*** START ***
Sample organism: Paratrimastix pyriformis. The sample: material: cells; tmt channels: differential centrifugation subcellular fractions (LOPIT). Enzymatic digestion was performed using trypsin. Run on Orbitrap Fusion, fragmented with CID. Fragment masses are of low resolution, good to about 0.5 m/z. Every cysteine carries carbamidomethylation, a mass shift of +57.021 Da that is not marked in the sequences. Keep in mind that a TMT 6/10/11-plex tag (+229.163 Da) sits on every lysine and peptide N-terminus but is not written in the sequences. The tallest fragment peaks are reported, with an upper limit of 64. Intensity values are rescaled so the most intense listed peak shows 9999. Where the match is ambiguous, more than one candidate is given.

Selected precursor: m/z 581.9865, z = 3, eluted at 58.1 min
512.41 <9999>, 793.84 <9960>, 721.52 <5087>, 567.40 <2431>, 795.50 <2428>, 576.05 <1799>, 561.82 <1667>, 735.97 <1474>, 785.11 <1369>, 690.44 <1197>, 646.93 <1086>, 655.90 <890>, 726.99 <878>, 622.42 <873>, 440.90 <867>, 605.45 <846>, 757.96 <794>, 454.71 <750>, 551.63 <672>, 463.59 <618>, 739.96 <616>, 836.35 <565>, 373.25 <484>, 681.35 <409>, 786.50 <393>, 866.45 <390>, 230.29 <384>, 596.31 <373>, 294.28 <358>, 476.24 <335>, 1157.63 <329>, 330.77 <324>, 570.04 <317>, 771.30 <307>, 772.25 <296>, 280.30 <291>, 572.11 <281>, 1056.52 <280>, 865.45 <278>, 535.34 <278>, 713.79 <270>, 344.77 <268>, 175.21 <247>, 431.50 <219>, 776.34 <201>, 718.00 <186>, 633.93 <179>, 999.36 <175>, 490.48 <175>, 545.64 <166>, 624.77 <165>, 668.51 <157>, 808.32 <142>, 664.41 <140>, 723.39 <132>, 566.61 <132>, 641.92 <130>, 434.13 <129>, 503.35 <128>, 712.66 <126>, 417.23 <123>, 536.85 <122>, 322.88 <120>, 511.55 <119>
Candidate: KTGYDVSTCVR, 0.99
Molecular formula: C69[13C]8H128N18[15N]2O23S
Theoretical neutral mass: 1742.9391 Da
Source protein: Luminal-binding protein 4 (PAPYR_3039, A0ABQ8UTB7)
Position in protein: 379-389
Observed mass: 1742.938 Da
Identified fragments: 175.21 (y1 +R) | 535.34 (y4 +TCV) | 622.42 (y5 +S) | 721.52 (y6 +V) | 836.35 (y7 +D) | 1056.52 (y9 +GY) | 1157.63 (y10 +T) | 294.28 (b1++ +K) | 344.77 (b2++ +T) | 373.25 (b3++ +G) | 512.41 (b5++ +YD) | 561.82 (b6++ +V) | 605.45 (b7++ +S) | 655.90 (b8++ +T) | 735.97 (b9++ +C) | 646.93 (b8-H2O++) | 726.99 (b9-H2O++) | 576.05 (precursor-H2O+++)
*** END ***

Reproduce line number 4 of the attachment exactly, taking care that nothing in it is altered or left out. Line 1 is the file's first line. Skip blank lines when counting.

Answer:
Candidate: KTGYDVSTCVR, 0.99